The species known as a bucardo, or Pyrenean ibex, went extinct in 2000, but cells from the last animal were collected and frozen in liquid nitrogen.
A previous attempt at cloning in 2003 saw a bucardo calf brought to term but it died shortly after birth. Despite that it was considered an an historic event, the first "de-extinction" in which a lost species or sub-species was resurrected.
Now researchers will make another attempt using the 14-year-old preserved cells from the last animal, which was named Celia.
"At this moment, we are not initiating a 'bucardo recovery plan,' we only want to know if Celia's cells are still alive after having been maintained frozen during 14 years in liquid nitrogen," Alberto Fernandez-Arias of the Center for Research and Food Technology of Aragon told BBC News.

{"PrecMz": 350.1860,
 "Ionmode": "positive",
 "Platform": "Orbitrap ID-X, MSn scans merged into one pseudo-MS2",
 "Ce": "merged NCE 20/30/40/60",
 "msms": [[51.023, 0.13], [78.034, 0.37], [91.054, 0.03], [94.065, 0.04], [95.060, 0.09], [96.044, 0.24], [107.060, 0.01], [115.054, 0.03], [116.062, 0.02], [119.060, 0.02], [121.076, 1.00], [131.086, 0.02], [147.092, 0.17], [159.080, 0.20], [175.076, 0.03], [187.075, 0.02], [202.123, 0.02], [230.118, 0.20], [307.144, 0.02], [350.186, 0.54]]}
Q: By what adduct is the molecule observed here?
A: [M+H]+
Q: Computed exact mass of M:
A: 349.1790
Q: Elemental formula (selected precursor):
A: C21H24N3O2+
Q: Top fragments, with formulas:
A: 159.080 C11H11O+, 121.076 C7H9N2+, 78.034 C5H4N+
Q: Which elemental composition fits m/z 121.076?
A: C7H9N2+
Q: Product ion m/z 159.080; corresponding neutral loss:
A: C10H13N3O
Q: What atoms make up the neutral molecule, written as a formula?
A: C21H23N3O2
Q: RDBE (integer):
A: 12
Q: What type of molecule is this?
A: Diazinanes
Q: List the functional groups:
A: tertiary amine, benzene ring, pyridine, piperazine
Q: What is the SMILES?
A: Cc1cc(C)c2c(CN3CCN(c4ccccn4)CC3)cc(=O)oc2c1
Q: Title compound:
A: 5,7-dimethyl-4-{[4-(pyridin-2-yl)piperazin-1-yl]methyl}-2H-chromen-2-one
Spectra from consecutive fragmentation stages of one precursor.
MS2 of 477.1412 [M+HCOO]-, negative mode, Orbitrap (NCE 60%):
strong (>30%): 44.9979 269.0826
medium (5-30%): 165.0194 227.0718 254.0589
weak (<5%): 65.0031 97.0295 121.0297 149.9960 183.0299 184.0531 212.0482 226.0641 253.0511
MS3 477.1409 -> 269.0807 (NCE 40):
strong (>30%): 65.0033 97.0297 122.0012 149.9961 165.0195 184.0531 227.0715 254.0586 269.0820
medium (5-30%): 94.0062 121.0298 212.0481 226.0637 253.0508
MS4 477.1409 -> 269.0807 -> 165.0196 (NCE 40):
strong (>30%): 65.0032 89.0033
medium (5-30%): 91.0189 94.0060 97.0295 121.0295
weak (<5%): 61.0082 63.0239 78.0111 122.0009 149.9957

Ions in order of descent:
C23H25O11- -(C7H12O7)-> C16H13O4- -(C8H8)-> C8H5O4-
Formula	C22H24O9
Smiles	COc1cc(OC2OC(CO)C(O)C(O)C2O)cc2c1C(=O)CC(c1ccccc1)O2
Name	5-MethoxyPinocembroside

If the cells prove to be intact, an attempt to clone embryos and implant them in female goats, researchers said.
"In this process, one or more live female bucardo clones could be obtained. If that is the case, the feasibility of a bucardo recovery plan will be discussed," Fernandez-Arias, head of the Aragon Hunting, Fishing and Wetlands Service, said.
One possible approach, researchers said, might be to cross a healthy female bucardo clone with a closely related sub-species such as the Spanish ibex and then selectively breeding the offspring to enhance traits typical of the bucardo.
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